Next up, a talk from Shari Thurow on search engines and IA.
Thurow is starting with the basics of SEO. If you don’t do these 4 basic building blocks, you can forget it. Doing them makes your content easy to find — both on Google and your internal site search.
Thurow hates search engine spam. She turns people in regularly for it.
Why should IAs care about SEO? Because people search.
Thurow shows a couple of pages from a website — beautiful images — but no copy. Search engines can’t evaluate them.
Talks about a usability test on a site with a high-tech audience, with a huge Flash presentation at the top. It was the shortest usability test she ever did — the users hated the Flash so much they wouldn’t look at the site.
SEO is optimizing for people who use search engines.
SEO is not magic pixie dust, sometimes you may need help from experts like True North Social.
Two great sites for SEO: Apple and Mayo Clinic.
SEO covers architecting, designing, writing, programming.
What search engine optimizers need to do:
- Need to label content
- Organize website content so it is easy to find
- Ensure search engines can access right content
- Ensure search engines can’t access undesirable content
4 Building Blocks of SEP
- Keywords: Text
- Architecture and design
- Link development
- Searcher goals
Most important text: Title tag, Most important [top] content, URL structure
The first two, keywords and architecture, are on-the-page and entirely within the site owner’s control.
The latter two are off-the-page criteria. In off-the-page criteria, quality trumps quantity. Who links to you matters more than how many you have.
Many SEOs don’t pay attention to searcher goals. Navigational [people want to go to a website], informational, transactional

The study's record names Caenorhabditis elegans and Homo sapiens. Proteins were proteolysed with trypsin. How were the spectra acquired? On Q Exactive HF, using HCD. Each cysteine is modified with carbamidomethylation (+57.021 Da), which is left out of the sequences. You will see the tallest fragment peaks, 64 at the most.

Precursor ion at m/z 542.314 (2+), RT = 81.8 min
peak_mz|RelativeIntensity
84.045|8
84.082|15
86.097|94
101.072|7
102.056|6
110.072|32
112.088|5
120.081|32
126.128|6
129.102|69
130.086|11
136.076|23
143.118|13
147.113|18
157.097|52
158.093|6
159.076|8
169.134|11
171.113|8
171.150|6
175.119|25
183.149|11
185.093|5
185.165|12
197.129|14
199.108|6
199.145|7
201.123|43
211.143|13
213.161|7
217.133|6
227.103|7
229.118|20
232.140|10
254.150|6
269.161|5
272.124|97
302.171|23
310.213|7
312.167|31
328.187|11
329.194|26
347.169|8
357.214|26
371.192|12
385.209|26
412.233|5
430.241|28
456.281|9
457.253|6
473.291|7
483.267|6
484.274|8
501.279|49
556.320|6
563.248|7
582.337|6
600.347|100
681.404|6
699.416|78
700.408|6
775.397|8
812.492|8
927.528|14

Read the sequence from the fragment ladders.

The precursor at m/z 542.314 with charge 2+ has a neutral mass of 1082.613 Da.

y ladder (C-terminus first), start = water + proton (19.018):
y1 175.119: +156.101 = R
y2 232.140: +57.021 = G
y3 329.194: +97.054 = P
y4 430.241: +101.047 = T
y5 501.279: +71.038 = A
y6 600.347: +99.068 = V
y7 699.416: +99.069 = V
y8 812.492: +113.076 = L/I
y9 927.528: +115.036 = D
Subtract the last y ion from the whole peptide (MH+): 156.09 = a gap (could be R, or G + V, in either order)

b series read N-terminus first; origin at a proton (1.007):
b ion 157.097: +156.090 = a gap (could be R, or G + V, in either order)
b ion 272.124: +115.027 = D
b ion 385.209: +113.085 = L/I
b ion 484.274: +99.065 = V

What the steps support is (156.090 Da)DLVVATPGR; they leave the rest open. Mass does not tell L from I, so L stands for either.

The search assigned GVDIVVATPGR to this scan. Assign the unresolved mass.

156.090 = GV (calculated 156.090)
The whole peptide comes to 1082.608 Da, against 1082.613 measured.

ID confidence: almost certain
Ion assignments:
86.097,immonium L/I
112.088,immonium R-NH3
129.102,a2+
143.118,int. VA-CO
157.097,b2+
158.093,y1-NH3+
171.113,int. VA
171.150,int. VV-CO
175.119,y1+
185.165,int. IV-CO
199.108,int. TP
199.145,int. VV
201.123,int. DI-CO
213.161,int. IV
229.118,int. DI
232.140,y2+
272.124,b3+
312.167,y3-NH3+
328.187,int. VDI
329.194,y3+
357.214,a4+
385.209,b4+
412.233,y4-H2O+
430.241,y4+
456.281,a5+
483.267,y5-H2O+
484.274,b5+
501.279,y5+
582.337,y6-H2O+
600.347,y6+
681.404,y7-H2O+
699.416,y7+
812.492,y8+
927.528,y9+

For navigational, people rarely look past slots 1-2. When site links show up, something in the search indicated navigational intent.
Up to 80% of searches are informational. When Wikipedia shows up in results, something in the search demonstrated informational intent.
Least common type is transactional query. Here, people don’t always type in the words they expect to see on the page. [They don’t type, “watch” or “cart” when they want a video or to purchase something.]
Thurow shows this horrific result….when you search for
You get in Google what looks like the right page…but you go to the page, and there are no FAQs. Total fail.
Are you communicating to humans and technology the right information scent and aboutness of your content?
We know that content can be organized in multiple ways, but we have to determine how the target audience would organize it. SEOs think everything needs to be organized by topic. Keyword research tools shouldn’t be used to create architecture. But it is helpful to find out how people label things.
SEOs and IAs both work on labeling — are we using the right keywords on our labels? Are we properly indicating aboutness?
Prioritizing: Don’t put too many links/labels on the page, but definitely put them in the right order. Usability testing can help you figure this out.
Don’t put glossary content in a popup window — you’ve orphaned that really informative content to Google.
Information architecture decisions have a direct impact on SEO. Don’t wait til a site is ready for launch to bring in an SEO.
Most pages on a website should be treated as a point of entry. Do you give users enough context to figure out how to get where they need to go?
Some findability solutions can cause search engine problems — faceted classification, tagging and site search pages.
Thurow is an amusing and educational speaker. Great info.